Senate Finance Committee Ranking Member Ron Wyden (D-OR) has called for the IRS to issue additional penalty waivers for individuals who underpaid on their taxes during the year, describing the altered withholding tables as “tax penalty entrapment.” After preliminary tax-refund data revealed a downturn in the average amount of and overall population percentage receiving returns over last year, the most recent statistics show that the average refund jumped to $3,143 from $2,640 the week before—a 1.3 percent increase over last year. In fact, top tax writing committee Republicans—Senate Finance Chair Chuck Grassley (R-IA) and Ways and Means Ranking Member Kevin Brady (R-TX) wrote an opinion piece in USA Today to refute early conclusions on refunds this filing season. The pair cited a Morgan Stanley report estimating that total refunds will actually increase this year by 26 percent or $62 billion.

Democrats: If It Moves, Tax It. Sen. Brian Schatz (D-HI) will roll out a financial transactions tax (FTT) proposal today that would impose a 0.1 percent tax to the sale of stocks, bonds and derivatives. The proposal, which could curb short-term market speculation and computer-assisted high-frequency trading, is estimated to raise about $777 billion in federal revenue over the next decade, according to a Joint Committee on Taxation estimate of a similar proposal. House Transportation and Infrastructure Committee Chair Peter DeFazio (D-OR) will introduce the measure in the lower chamber. DeFazio had previously proposed a 0.03 percent FTT in 2016. The FTT may be a potential offset for infrastructure legislation.

In a February interview with Vox, Schatz said that “roughly half of the 8 billion daily trades now are high-frequency trades, and that is increasing volatility in the market; it is allowing a certain category of traders to essentially skim profit off the top.” He added that “on a more basic level, it is turning the stock market into a true casino, in which you are making a bet that has very little to do with the fundamentals of a company.” Question is—Is it just a messaging document to appeal to the Left, or does it have legs?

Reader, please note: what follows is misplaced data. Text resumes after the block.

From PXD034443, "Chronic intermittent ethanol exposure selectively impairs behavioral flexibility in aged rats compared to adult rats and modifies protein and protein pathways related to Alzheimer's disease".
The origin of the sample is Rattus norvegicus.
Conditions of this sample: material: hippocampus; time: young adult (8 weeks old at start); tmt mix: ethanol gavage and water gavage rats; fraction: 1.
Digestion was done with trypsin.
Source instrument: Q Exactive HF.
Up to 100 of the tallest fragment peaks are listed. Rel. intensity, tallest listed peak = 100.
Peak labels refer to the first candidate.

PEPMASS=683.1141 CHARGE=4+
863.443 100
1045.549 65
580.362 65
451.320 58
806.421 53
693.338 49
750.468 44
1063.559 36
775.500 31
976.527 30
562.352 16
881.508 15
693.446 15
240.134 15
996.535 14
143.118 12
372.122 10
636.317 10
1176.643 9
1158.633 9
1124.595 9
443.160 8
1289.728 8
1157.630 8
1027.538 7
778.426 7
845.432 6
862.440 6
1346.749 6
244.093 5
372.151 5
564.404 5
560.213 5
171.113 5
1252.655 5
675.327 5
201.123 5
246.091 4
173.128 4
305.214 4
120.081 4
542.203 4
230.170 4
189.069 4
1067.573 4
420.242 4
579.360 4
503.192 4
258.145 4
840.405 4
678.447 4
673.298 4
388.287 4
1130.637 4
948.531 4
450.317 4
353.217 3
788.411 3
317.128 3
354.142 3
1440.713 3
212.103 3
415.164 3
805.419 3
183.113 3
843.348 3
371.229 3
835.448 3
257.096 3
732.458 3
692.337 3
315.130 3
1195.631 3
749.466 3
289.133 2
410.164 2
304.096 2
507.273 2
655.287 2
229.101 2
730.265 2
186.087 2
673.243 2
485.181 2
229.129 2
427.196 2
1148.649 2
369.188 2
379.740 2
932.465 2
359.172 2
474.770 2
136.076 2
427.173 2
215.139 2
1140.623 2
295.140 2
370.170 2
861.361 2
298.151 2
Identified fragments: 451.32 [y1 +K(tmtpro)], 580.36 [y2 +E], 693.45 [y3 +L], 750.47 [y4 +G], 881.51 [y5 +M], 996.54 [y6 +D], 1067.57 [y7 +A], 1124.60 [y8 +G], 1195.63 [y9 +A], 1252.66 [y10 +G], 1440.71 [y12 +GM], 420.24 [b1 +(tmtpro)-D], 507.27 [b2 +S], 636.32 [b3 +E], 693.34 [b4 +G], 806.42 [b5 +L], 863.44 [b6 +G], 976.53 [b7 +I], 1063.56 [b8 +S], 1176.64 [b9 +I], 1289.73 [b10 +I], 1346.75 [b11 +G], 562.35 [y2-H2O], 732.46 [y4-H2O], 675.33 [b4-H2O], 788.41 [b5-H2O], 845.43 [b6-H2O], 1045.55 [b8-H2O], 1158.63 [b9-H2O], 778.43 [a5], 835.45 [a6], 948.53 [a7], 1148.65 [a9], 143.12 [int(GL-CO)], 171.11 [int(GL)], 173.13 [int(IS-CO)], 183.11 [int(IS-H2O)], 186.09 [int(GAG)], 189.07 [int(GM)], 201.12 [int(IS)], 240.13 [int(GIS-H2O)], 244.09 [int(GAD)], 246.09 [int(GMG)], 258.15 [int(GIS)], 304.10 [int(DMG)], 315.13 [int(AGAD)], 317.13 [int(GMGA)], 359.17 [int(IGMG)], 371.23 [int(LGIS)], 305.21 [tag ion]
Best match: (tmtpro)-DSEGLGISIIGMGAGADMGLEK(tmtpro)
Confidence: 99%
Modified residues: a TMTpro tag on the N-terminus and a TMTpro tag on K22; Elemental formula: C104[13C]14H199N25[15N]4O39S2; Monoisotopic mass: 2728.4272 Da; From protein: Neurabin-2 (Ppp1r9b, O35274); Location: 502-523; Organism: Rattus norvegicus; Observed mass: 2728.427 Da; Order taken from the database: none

Facebook Me. After a long period of deliberation, France will levy as much as a 5 percent on major internet companies such as Inc., Google and Facebook. The stated purpose of the tax is preserve “fiscal justice” and is expected to raise €500 million or $565 million. Last week, Treasury Secretary Steve Mnuchin said while the U.S. can appreciate digital taxation and would like to solve the issue within the year, the proposal likely goes beyond a digital tax and therefore the U.S. does not support France’s plan. France has said it would abolish the digital tax once there is a global solution at the OECD.


  • Cadillac Tax Repeal “Escaladed” Quickly. In a letter to members of Congress, almost 600 organizations, companies, insurers and nonprofits urged lawmakers to repeal the tax on employer health plans, colloquially known as the “Cadillac Tax,” that was passed under the Affordable Care Act as a funding mechanism.  
  • So Long, Olson. After 18 years of service as the first and only National Taxpayer Advocate, Nina Olson announced last week she will be retiring on July 31. Olson hopes to help name her successor.  
  • Mnuchin to Finally Testify. Treasury Secretary Steven Mnuchin is expected to appear before the House Ways and Means Committee within the next two weeks. He will provide testimony on the administration’s budget proposal.  
  • IRS Hearings: Foreign Tax Credit, GILTI and BEAT. The Internal Revenue Service announced it will hold a public hearing on its guidance related to the foreign tax credit on March 14 at 10:00 a.m. On March 25, the agency will hear public comments on the Base Erosion and Anti-Abuse Tax (BEAT).  
  • LIFT Act. Sens. Chris Coons (D-DE) and James Lankford (R-OK) and Rep. Mark Walker (R-NC) reintroduced the Lessening Impediments from Taxes (LIFT) for Charities Act. The bill would repeal requirements that force certain tax-exempt organizations to pay federal taxes on employee benefits, such as parking, meals or transportation benefits. 


  • QIP Drafting Error. In case you missed it, check out our dive into the drafting error included in the Tax Cuts and Jobs Act’s (P.L. 115-97) qualified improvement property provision.  
  • Opportunity Zones are Inn. Brownstein’s Nicole Ament and Erik Jensen discuss the benefits of opportunity zones for hotel developers and owners.  
  • Finance to the Highnance. Milan Dalal commented on the politics of legal marijuana and banking.